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Southern Pacific is a monument to the enterprise and vision of Leland Stanford, Collis P. These Sacramento merchants, famed in later years as the "Big Four," became impressed with plans for a railroad east over the Sierra as conceived by Theodore D. Typical of the courage and daring that characterized the successful exploits of many western pioneers, the four associates launched the project, unmatched in all the story of rail transportation, without any one of them ever having been remotely connected with a construction project of greater magnitude than the erection of their own store buildings.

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The story of the early beginnings of this great railroad project is the story of the West, the saga of individual initiative and courage that spanned a nation with bands of iron rail and nurtured the development of today's western empire.

Construction of the rail highway for the Iron Horse from the Pacific Coast to the Missouri River was one of man's greatest accomplishments.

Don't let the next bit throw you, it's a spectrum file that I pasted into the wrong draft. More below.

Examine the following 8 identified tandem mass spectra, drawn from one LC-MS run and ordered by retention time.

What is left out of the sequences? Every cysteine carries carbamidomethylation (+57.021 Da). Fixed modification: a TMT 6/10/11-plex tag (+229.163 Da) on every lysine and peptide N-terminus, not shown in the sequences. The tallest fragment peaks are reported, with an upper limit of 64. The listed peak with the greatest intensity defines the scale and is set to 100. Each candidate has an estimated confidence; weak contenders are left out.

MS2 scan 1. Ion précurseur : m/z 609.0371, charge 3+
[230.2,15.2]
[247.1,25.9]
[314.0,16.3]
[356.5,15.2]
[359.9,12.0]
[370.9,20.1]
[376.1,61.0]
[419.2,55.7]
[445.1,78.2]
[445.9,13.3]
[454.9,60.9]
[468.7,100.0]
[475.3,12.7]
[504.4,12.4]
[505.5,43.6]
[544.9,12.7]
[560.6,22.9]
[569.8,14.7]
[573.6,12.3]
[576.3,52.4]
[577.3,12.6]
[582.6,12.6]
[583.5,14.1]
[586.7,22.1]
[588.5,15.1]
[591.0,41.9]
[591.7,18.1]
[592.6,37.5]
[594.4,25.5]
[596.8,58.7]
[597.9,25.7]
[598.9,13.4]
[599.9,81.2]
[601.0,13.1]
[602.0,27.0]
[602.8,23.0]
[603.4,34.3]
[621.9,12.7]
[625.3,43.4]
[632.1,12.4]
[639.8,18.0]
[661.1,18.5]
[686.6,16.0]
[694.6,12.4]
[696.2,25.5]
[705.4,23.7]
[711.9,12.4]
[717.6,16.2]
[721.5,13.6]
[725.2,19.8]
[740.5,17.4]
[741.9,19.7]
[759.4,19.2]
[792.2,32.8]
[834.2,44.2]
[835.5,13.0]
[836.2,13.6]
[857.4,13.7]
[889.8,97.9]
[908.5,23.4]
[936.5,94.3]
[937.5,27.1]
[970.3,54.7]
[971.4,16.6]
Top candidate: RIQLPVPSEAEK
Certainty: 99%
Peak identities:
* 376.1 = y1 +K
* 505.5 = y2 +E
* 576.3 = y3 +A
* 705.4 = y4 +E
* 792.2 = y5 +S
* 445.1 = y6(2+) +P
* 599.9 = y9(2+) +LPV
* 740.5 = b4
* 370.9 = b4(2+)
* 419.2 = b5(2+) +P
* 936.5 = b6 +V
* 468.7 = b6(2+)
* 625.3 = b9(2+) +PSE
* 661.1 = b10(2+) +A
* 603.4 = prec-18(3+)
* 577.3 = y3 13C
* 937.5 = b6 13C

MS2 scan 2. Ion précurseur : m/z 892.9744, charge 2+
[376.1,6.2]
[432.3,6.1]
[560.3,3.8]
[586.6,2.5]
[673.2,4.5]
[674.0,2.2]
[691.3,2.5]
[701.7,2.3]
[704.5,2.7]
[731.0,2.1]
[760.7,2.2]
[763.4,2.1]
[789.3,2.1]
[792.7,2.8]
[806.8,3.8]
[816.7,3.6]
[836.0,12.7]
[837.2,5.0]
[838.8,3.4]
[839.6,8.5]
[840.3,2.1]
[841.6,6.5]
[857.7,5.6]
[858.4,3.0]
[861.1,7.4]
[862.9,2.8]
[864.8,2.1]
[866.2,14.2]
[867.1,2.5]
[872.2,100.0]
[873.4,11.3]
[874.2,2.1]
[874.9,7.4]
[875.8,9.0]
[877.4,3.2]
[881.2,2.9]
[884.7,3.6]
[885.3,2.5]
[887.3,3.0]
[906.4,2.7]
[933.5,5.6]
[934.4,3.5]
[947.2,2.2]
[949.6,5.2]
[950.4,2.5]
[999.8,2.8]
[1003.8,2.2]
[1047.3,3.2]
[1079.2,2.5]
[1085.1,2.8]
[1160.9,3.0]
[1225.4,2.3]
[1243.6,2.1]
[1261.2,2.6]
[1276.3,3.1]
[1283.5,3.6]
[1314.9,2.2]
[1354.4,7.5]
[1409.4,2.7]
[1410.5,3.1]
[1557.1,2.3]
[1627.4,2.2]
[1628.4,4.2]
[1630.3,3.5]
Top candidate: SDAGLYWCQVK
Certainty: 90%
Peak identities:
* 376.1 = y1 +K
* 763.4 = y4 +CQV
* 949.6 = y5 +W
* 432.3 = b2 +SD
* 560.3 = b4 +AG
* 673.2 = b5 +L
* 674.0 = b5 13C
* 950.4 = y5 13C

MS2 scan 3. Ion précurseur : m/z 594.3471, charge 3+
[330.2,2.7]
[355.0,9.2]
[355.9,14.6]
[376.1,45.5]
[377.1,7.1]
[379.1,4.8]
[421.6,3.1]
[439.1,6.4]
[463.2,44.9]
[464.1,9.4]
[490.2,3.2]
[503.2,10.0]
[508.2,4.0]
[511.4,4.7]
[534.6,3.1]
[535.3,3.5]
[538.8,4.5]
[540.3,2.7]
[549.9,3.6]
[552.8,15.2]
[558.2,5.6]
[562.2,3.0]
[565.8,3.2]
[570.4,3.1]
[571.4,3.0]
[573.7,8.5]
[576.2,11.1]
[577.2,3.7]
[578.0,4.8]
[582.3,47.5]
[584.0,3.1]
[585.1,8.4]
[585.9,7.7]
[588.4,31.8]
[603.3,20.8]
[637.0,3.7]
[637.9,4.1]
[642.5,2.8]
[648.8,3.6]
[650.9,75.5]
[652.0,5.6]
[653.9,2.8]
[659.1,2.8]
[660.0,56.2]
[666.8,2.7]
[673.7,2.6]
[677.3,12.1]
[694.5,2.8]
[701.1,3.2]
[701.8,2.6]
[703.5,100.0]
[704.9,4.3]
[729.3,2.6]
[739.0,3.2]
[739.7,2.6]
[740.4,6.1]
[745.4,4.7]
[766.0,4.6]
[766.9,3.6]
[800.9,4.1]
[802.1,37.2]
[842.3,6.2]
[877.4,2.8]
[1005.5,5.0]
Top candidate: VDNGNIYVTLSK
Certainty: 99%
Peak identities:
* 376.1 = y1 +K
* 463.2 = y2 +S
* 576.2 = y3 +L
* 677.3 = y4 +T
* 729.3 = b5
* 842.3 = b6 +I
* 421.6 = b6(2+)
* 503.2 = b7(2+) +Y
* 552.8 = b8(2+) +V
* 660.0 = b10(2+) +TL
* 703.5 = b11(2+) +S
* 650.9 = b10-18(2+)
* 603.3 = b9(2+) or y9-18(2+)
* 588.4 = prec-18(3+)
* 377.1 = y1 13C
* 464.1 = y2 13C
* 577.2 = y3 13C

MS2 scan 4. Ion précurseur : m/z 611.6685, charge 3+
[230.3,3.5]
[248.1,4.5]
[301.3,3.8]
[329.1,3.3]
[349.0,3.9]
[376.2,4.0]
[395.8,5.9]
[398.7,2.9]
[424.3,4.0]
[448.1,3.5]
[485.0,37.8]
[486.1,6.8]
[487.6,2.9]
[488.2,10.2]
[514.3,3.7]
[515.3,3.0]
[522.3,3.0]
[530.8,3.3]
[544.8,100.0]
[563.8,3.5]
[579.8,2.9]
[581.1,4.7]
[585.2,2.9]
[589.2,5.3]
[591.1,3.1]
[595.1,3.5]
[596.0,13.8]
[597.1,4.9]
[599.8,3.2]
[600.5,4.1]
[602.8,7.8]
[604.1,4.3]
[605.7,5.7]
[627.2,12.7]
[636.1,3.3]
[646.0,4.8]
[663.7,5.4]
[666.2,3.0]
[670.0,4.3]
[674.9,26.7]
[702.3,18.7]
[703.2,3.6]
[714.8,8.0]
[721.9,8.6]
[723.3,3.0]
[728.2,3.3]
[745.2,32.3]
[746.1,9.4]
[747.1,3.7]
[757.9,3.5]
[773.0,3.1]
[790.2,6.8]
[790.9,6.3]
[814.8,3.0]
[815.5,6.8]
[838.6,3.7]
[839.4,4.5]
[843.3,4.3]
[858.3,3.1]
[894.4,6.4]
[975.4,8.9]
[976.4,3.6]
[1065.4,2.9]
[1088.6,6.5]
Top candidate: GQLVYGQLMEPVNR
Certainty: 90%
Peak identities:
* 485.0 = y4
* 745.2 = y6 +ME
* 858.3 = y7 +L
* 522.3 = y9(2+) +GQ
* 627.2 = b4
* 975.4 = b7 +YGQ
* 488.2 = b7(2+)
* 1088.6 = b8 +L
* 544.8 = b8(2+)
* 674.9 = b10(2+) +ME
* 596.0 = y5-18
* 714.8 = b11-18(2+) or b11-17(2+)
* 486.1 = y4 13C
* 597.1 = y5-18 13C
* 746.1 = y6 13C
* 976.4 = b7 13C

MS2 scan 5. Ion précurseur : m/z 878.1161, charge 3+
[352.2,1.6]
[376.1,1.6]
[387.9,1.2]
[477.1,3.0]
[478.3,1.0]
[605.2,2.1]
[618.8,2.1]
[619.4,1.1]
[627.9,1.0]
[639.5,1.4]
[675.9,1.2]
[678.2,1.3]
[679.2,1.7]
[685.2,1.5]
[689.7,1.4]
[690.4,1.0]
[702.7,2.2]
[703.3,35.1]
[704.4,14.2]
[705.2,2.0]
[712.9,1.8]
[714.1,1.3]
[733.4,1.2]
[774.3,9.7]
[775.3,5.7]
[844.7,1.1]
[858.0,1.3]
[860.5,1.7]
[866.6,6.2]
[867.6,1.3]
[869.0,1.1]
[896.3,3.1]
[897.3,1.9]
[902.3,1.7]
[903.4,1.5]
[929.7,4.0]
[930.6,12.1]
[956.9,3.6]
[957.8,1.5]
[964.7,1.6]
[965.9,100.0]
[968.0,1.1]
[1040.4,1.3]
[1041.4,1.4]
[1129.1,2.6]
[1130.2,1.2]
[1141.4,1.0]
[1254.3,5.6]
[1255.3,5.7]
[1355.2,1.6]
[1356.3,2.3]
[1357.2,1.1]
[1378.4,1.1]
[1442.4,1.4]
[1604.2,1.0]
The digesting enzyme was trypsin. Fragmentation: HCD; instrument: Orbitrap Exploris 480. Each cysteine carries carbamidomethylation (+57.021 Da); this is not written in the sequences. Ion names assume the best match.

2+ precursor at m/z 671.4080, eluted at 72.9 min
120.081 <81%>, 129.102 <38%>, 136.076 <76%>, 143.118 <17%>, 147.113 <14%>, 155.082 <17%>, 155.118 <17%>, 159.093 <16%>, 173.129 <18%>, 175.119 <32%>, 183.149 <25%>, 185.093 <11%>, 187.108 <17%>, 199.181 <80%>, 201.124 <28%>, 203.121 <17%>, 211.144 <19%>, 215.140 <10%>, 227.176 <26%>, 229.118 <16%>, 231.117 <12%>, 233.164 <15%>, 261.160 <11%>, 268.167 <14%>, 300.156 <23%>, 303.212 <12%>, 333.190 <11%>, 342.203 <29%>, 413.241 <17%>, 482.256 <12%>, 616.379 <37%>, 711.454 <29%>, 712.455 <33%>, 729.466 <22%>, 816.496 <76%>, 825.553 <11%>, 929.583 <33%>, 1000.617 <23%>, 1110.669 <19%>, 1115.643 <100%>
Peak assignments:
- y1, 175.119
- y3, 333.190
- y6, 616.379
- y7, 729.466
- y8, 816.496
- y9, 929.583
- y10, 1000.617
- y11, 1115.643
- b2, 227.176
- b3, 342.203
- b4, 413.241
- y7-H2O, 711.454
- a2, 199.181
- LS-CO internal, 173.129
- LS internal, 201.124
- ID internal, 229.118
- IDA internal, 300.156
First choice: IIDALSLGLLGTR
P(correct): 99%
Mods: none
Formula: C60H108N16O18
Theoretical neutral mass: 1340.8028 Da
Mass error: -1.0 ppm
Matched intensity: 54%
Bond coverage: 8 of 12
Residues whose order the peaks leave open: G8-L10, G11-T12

Construction began at Sacramento in 1863 following authorization by Congress in 1862.

The original unit of the transportation system that today comprises more than 15,000 miles of rail lines in this country and Mexico, was built from Sacramento 690 miles over the Sierra Nevada Mountains and across Nevada to meet the Union Pacific at Promontory, Utah, where the Last Spike was driven on May 10, 1869.

[See"Reports of Explorations and Surveys, to ascertain the most practicable and economical route for a railroad from the Mississippi River to the Pacific Ocean, made under the direction of the Secretary of War, in 1853-4" Volumes I-XII.

Washington, Government Printing Office, 1855-61.] but intense factional rivalries among congressmen from the North and South frustrated every effort in behalf of a railroad. Withdrawal of the southern representatives left official Washington of one accord.

It was vital that California and the Pacific Coast be bound to the Union, consequently the Pacific Railroad became a military necessity.

The Pacific Railroad Act was signed by President Abraham Lincoln on July 1, 1862, and six months later, on January 8, 1863, the first shovelful of earth was turned by Central Pacific in constructing the pioneer line.

It is published by the Southern Pacific Bureau of News, 65 Market Street, San Francisco, and is a revision of the "75 Years of Progress" articles which first appeared in the Southern Pacific "Bulletin" during 1944.

from the East to signal completion of the first transcontinental railroad.

To an unknown editor in the little village of Ann Arbor, Michigan, belongs the credit for making in 1832 the first suggestion for a railroad that would span the continent from the Great Lakes to the Pacific.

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